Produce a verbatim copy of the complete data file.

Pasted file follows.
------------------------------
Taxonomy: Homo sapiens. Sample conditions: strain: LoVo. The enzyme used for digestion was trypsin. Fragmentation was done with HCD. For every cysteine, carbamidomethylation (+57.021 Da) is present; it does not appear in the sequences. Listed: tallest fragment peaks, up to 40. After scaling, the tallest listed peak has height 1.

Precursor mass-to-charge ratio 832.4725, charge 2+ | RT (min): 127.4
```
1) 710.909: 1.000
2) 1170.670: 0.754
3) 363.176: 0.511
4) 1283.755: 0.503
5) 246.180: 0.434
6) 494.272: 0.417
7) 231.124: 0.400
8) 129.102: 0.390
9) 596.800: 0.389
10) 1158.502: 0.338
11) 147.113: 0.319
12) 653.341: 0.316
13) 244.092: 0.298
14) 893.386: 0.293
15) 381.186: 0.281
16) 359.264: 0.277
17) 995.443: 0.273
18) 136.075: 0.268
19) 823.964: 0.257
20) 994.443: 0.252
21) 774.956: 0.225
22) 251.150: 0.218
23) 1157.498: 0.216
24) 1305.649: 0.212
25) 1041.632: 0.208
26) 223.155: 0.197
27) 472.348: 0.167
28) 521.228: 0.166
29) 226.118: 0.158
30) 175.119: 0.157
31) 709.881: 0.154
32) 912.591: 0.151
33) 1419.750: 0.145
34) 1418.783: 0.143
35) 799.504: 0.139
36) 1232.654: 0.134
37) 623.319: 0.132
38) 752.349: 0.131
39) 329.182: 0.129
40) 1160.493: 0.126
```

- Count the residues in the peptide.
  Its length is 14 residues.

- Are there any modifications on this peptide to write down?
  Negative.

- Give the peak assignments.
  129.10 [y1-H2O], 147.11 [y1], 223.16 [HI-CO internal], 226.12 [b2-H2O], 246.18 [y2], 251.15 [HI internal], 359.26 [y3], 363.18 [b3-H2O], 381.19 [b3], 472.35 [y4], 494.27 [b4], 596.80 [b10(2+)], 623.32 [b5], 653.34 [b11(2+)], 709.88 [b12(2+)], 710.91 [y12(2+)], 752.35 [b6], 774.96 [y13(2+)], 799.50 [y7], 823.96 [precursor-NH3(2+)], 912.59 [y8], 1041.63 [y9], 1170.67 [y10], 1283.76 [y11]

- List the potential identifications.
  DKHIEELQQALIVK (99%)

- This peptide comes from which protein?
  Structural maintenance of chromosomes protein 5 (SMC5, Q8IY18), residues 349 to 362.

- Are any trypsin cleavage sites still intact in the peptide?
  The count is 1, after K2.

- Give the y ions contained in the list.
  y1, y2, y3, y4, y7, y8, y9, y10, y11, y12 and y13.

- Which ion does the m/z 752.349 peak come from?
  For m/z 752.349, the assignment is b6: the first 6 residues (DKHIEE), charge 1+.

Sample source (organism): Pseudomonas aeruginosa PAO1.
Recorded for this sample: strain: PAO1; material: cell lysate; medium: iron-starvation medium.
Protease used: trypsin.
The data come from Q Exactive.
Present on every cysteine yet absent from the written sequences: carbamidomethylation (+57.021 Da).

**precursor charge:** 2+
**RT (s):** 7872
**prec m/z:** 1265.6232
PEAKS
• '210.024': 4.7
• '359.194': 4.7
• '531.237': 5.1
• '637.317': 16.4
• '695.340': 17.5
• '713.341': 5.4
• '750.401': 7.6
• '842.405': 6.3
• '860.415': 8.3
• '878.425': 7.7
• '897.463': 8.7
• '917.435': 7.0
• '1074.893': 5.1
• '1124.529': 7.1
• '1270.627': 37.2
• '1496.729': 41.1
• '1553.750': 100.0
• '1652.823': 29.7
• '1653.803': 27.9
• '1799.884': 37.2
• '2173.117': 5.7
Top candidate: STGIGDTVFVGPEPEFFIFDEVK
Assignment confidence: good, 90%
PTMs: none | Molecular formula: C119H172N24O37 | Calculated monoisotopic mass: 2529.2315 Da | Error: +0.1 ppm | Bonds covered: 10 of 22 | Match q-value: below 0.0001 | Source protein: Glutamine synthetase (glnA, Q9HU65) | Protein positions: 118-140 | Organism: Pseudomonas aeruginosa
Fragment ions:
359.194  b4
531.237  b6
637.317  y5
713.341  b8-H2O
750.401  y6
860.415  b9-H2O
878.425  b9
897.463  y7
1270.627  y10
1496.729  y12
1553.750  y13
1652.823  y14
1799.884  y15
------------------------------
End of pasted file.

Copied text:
Taxonomy: Homo sapiens. Sample conditions: strain: LoVo. The enzyme used for digestion was trypsin. Fragmentation was done with HCD. For every cysteine, carbamidomethylation (+57.021 Da) is present; it does not appear in the sequences. Listed: tallest fragment peaks, up to 40. After scaling, the tallest listed peak has height 1.

Precursor mass-to-charge ratio 832.4725, charge 2+ | RT (min): 127.4
```
1) 710.909: 1.000
2) 1170.670: 0.754
3) 363.176: 0.511
4) 1283.755: 0.503
5) 246.180: 0.434
6) 494.272: 0.417
7) 231.124: 0.400
8) 129.102: 0.390
9) 596.800: 0.389
10) 1158.502: 0.338
11) 147.113: 0.319
12) 653.341: 0.316
13) 244.092: 0.298
14) 893.386: 0.293
15) 381.186: 0.281
16) 359.264: 0.277
17) 995.443: 0.273
18) 136.075: 0.268
19) 823.964: 0.257
20) 994.443: 0.252
21) 774.956: 0.225
22) 251.150: 0.218
23) 1157.498: 0.216
24) 1305.649: 0.212
25) 1041.632: 0.208
26) 223.155: 0.197
27) 472.348: 0.167
28) 521.228: 0.166
29) 226.118: 0.158
30) 175.119: 0.157
31) 709.881: 0.154
32) 912.591: 0.151
33) 1419.750: 0.145
34) 1418.783: 0.143
35) 799.504: 0.139
36) 1232.654: 0.134
37) 623.319: 0.132
38) 752.349: 0.131
39) 329.182: 0.129
40) 1160.493: 0.126
```

- Count the residues in the peptide.
  Its length is 14 residues.

- Are there any modifications on this peptide to write down?
  Negative.

- Give the peak assignments.
  129.10 [y1-H2O], 147.11 [y1], 223.16 [HI-CO internal], 226.12 [b2-H2O], 246.18 [y2], 251.15 [HI internal], 359.26 [y3], 363.18 [b3-H2O], 381.19 [b3], 472.35 [y4], 494.27 [b4], 596.80 [b10(2+)], 623.32 [b5], 653.34 [b11(2+)], 709.88 [b12(2+)], 710.91 [y12(2+)], 752.35 [b6], 774.96 [y13(2+)], 799.50 [y7], 823.96 [precursor-NH3(2+)], 912.59 [y8], 1041.63 [y9], 1170.67 [y10], 1283.76 [y11]

- List the potential identifications.
  DKHIEELQQALIVK (99%)

- This peptide comes from which protein?
  Structural maintenance of chromosomes protein 5 (SMC5, Q8IY18), residues 349 to 362.

- Are any trypsin cleavage sites still intact in the peptide?
  The count is 1, after K2.

- Give the y ions contained in the list.
  y1, y2, y3, y4, y7, y8, y9, y10, y11, y12 and y13.

- Which ion does the m/z 752.349 peak come from?
  For m/z 752.349, the assignment is b6: the first 6 residues (DKHIEE), charge 1+.

Sample source (organism): Pseudomonas aeruginosa PAO1.
Recorded for this sample: strain: PAO1; material: cell lysate; medium: iron-starvation medium.
Protease used: trypsin.
The data come from Q Exactive.
Present on every cysteine yet absent from the written sequences: carbamidomethylation (+57.021 Da).

**precursor charge:** 2+
**RT (s):** 7872
**prec m/z:** 1265.6232
PEAKS
• '210.024': 4.7
• '359.194': 4.7
• '531.237': 5.1
• '637.317': 16.4
• '695.340': 17.5
• '713.341': 5.4
• '750.401': 7.6
• '842.405': 6.3
• '860.415': 8.3
• '878.425': 7.7
• '897.463': 8.7
• '917.435': 7.0
• '1074.893': 5.1
• '1124.529': 7.1
• '1270.627': 37.2
• '1496.729': 41.1
• '1553.750': 100.0
• '1652.823': 29.7
• '1653.803': 27.9
• '1799.884': 37.2
• '2173.117': 5.7
Top candidate: STGIGDTVFVGPEPEFFIFDEVK
Assignment confidence: good, 90%
PTMs: none | Molecular formula: C119H172N24O37 | Calculated monoisotopic mass: 2529.2315 Da | Error: +0.1 ppm | Bonds covered: 10 of 22 | Match q-value: below 0.0001 | Source protein: Glutamine synthetase (glnA, Q9HU65) | Protein positions: 118-140 | Organism: Pseudomonas aeruginosa
Fragment ions:
359.194  b4
531.237  b6
637.317  y5
713.341  b8-H2O
750.401  y6
860.415  b9-H2O
878.425  b9
897.463  y7
1270.627  y10
1496.729  y12
1553.750  y13
1652.823  y14
1799.884  y15